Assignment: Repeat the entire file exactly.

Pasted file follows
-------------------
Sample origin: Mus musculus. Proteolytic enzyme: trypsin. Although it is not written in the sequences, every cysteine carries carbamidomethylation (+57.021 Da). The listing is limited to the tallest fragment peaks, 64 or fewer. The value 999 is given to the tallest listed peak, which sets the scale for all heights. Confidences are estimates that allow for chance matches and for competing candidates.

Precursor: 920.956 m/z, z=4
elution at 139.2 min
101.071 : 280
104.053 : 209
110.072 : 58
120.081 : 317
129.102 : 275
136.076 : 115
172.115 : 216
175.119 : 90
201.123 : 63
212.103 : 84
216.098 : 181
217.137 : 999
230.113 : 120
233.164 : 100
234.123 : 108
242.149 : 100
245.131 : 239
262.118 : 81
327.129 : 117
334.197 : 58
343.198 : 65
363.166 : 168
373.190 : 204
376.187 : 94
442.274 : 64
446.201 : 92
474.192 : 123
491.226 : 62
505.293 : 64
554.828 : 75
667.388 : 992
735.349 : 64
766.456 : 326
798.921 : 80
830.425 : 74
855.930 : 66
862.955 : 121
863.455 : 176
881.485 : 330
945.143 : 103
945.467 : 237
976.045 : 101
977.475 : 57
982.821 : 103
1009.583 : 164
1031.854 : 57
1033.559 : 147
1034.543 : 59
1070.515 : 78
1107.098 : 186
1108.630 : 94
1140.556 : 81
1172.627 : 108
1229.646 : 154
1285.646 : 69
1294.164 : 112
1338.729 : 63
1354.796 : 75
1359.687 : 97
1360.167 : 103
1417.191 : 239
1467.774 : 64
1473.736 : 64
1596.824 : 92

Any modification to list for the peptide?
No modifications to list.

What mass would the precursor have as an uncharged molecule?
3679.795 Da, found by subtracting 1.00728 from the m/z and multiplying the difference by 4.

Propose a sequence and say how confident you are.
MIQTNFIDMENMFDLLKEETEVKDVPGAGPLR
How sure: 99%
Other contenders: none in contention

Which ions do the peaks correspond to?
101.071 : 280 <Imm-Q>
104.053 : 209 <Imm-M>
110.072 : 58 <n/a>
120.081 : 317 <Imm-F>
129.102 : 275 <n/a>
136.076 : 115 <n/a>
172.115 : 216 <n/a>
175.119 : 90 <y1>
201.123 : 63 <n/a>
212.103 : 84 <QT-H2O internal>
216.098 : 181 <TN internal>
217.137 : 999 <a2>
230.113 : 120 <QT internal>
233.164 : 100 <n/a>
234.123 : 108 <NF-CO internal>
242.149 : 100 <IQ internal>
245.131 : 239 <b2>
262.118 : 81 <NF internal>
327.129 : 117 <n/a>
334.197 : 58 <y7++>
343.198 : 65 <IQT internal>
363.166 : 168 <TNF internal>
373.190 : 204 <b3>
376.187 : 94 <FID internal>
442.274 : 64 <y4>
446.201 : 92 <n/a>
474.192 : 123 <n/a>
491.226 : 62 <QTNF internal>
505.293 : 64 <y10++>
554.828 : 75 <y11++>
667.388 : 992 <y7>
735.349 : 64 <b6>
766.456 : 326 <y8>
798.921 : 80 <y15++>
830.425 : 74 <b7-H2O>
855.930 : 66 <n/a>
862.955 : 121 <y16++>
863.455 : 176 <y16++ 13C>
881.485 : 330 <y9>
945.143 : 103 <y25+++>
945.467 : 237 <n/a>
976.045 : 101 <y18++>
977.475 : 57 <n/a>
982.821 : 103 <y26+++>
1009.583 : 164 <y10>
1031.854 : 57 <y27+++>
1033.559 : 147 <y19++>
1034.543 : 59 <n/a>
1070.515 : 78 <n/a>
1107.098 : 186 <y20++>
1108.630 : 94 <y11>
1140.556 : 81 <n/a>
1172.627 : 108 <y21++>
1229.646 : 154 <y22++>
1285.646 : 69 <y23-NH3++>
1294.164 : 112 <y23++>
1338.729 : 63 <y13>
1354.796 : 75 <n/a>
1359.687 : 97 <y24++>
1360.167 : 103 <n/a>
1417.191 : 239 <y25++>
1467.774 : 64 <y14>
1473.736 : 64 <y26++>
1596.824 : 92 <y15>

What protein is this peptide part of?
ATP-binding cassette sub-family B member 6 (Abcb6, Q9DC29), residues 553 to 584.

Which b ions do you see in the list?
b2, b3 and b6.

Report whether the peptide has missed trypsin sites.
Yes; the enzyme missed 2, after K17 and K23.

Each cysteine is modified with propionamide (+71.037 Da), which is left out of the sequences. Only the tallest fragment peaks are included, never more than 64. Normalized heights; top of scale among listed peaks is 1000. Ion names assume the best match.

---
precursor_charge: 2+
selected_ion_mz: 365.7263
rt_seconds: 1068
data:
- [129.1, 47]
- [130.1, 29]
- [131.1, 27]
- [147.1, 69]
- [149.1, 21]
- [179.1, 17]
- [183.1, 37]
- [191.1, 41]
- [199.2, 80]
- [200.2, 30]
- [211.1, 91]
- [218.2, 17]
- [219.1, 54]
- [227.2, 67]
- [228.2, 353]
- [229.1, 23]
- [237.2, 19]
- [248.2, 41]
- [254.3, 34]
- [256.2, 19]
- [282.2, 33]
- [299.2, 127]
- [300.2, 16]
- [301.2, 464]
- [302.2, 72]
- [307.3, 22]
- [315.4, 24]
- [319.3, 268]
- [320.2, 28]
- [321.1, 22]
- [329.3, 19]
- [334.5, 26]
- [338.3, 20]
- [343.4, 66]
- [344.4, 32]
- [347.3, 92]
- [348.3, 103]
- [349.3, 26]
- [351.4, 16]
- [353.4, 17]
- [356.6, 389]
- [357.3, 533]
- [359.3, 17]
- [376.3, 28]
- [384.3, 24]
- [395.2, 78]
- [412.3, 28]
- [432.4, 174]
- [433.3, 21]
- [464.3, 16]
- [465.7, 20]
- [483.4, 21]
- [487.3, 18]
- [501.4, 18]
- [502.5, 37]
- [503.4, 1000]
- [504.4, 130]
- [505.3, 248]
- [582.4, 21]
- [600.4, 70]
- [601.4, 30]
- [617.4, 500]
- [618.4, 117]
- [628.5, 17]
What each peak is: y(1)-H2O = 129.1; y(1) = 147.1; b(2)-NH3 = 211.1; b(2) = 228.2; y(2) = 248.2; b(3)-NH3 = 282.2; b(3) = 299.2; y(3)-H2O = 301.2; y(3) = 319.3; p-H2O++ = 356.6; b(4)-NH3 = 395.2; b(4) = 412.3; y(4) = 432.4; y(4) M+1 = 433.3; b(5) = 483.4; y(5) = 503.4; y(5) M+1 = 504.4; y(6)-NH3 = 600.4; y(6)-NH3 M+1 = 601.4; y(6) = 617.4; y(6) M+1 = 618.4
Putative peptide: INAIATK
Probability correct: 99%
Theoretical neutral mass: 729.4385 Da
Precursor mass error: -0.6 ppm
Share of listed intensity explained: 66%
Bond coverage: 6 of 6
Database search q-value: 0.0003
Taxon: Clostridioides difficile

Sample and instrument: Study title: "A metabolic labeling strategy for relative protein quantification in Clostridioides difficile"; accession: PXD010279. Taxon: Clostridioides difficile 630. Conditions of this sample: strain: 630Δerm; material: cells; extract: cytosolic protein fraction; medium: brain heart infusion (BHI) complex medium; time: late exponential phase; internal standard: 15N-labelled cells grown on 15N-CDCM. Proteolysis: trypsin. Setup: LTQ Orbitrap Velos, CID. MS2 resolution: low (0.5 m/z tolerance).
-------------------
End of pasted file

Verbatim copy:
Sample origin: Mus musculus. Proteolytic enzyme: trypsin. Although it is not written in the sequences, every cysteine carries carbamidomethylation (+57.021 Da). The listing is limited to the tallest fragment peaks, 64 or fewer. The value 999 is given to the tallest listed peak, which sets the scale for all heights. Confidences are estimates that allow for chance matches and for competing candidates.

Precursor: 920.956 m/z, z=4
elution at 139.2 min
101.071 : 280
104.053 : 209
110.072 : 58
120.081 : 317
129.102 : 275
136.076 : 115
172.115 : 216
175.119 : 90
201.123 : 63
212.103 : 84
216.098 : 181
217.137 : 999
230.113 : 120
233.164 : 100
234.123 : 108
242.149 : 100
245.131 : 239
262.118 : 81
327.129 : 117
334.197 : 58
343.198 : 65
363.166 : 168
373.190 : 204
376.187 : 94
442.274 : 64
446.201 : 92
474.192 : 123
491.226 : 62
505.293 : 64
554.828 : 75
667.388 : 992
735.349 : 64
766.456 : 326
798.921 : 80
830.425 : 74
855.930 : 66
862.955 : 121
863.455 : 176
881.485 : 330
945.143 : 103
945.467 : 237
976.045 : 101
977.475 : 57
982.821 : 103
1009.583 : 164
1031.854 : 57
1033.559 : 147
1034.543 : 59
1070.515 : 78
1107.098 : 186
1108.630 : 94
1140.556 : 81
1172.627 : 108
1229.646 : 154
1285.646 : 69
1294.164 : 112
1338.729 : 63
1354.796 : 75
1359.687 : 97
1360.167 : 103
1417.191 : 239
1467.774 : 64
1473.736 : 64
1596.824 : 92

Any modification to list for the peptide?
No modifications to list.

What mass would the precursor have as an uncharged molecule?
3679.795 Da, found by subtracting 1.00728 from the m/z and multiplying the difference by 4.

Propose a sequence and say how confident you are.
MIQTNFIDMENMFDLLKEETEVKDVPGAGPLR
How sure: 99%
Other contenders: none in contention

Which ions do the peaks correspond to?
101.071 : 280 <Imm-Q>
104.053 : 209 <Imm-M>
110.072 : 58 <n/a>
120.081 : 317 <Imm-F>
129.102 : 275 <n/a>
136.076 : 115 <n/a>
172.115 : 216 <n/a>
175.119 : 90 <y1>
201.123 : 63 <n/a>
212.103 : 84 <QT-H2O internal>
216.098 : 181 <TN internal>
217.137 : 999 <a2>
230.113 : 120 <QT internal>
233.164 : 100 <n/a>
234.123 : 108 <NF-CO internal>
242.149 : 100 <IQ internal>
245.131 : 239 <b2>
262.118 : 81 <NF internal>
327.129 : 117 <n/a>
334.197 : 58 <y7++>
343.198 : 65 <IQT internal>
363.166 : 168 <TNF internal>
373.190 : 204 <b3>
376.187 : 94 <FID internal>
442.274 : 64 <y4>
446.201 : 92 <n/a>
474.192 : 123 <n/a>
491.226 : 62 <QTNF internal>
505.293 : 64 <y10++>
554.828 : 75 <y11++>
667.388 : 992 <y7>
735.349 : 64 <b6>
766.456 : 326 <y8>
798.921 : 80 <y15++>
830.425 : 74 <b7-H2O>
855.930 : 66 <n/a>
862.955 : 121 <y16++>
863.455 : 176 <y16++ 13C>
881.485 : 330 <y9>
945.143 : 103 <y25+++>
945.467 : 237 <n/a>
976.045 : 101 <y18++>
977.475 : 57 <n/a>
982.821 : 103 <y26+++>
1009.583 : 164 <y10>
1031.854 : 57 <y27+++>
1033.559 : 147 <y19++>
1034.543 : 59 <n/a>
1070.515 : 78 <n/a>
1107.098 : 186 <y20++>
1108.630 : 94 <y11>
1140.556 : 81 <n/a>
1172.627 : 108 <y21++>
1229.646 : 154 <y22++>
1285.646 : 69 <y23-NH3++>
1294.164 : 112 <y23++>
1338.729 : 63 <y13>
1354.796 : 75 <n/a>
1359.687 : 97 <y24++>
1360.167 : 103 <n/a>
1417.191 : 239 <y25++>
1467.774 : 64 <y14>
1473.736 : 64 <y26++>
1596.824 : 92 <y15>

What protein is this peptide part of?
ATP-binding cassette sub-family B member 6 (Abcb6, Q9DC29), residues 553 to 584.

Which b ions do you see in the list?
b2, b3 and b6.

Report whether the peptide has missed trypsin sites.
Yes; the enzyme missed 2, after K17 and K23.

Each cysteine is modified with propionamide (+71.037 Da), which is left out of the sequences. Only the tallest fragment peaks are included, never more than 64. Normalized heights; top of scale among listed peaks is 1000. Ion names assume the best match.

---
precursor_charge: 2+
selected_ion_mz: 365.7263
rt_seconds: 1068
data:
- [129.1, 47]
- [130.1, 29]
- [131.1, 27]
- [147.1, 69]
- [149.1, 21]
- [179.1, 17]
- [183.1, 37]
- [191.1, 41]
- [199.2, 80]
- [200.2, 30]
- [211.1, 91]
- [218.2, 17]
- [219.1, 54]
- [227.2, 67]
- [228.2, 353]
- [229.1, 23]
- [237.2, 19]
- [248.2, 41]
- [254.3, 34]
- [256.2, 19]
- [282.2, 33]
- [299.2, 127]
- [300.2, 16]
- [301.2, 464]
- [302.2, 72]
- [307.3, 22]
- [315.4, 24]
- [319.3, 268]
- [320.2, 28]
- [321.1, 22]
- [329.3, 19]
- [334.5, 26]
- [338.3, 20]
- [343.4, 66]
- [344.4, 32]
- [347.3, 92]
- [348.3, 103]
- [349.3, 26]
- [351.4, 16]
- [353.4, 17]
- [356.6, 389]
- [357.3, 533]
- [359.3, 17]
- [376.3, 28]
- [384.3, 24]
- [395.2, 78]
- [412.3, 28]
- [432.4, 174]
- [433.3, 21]
- [464.3, 16]
- [465.7, 20]
- [483.4, 21]
- [487.3, 18]
- [501.4, 18]
- [502.5, 37]
- [503.4, 1000]
- [504.4, 130]
- [505.3, 248]
- [582.4, 21]
- [600.4, 70]
- [601.4, 30]
- [617.4, 500]
- [618.4, 117]
- [628.5, 17]
What each peak is: y(1)-H2O = 129.1; y(1) = 147.1; b(2)-NH3 = 211.1; b(2) = 228.2; y(2) = 248.2; b(3)-NH3 = 282.2; b(3) = 299.2; y(3)-H2O = 301.2; y(3) = 319.3; p-H2O++ = 356.6; b(4)-NH3 = 395.2; b(4) = 412.3; y(4) = 432.4; y(4) M+1 = 433.3; b(5) = 483.4; y(5) = 503.4; y(5) M+1 = 504.4; y(6)-NH3 = 600.4; y(6)-NH3 M+1 = 601.4; y(6) = 617.4; y(6) M+1 = 618.4
Putative peptide: INAIATK
Probability correct: 99%
Theoretical neutral mass: 729.4385 Da
Precursor mass error: -0.6 ppm
Share of listed intensity explained: 66%
Bond coverage: 6 of 6
Database search q-value: 0.0003
Taxon: Clostridioides difficile

Sample and instrument: Study title: "A metabolic labeling strategy for relative protein quantification in Clostridioides difficile"; accession: PXD010279. Taxon: Clostridioides difficile 630. Conditions of this sample: strain: 630Δerm; material: cells; extract: cytosolic protein fraction; medium: brain heart infusion (BHI) complex medium; time: late exponential phase; internal standard: 15N-labelled cells grown on 15N-CDCM. Proteolysis: trypsin. Setup: LTQ Orbitrap Velos, CID. MS2 resolution: low (0.5 m/z tolerance).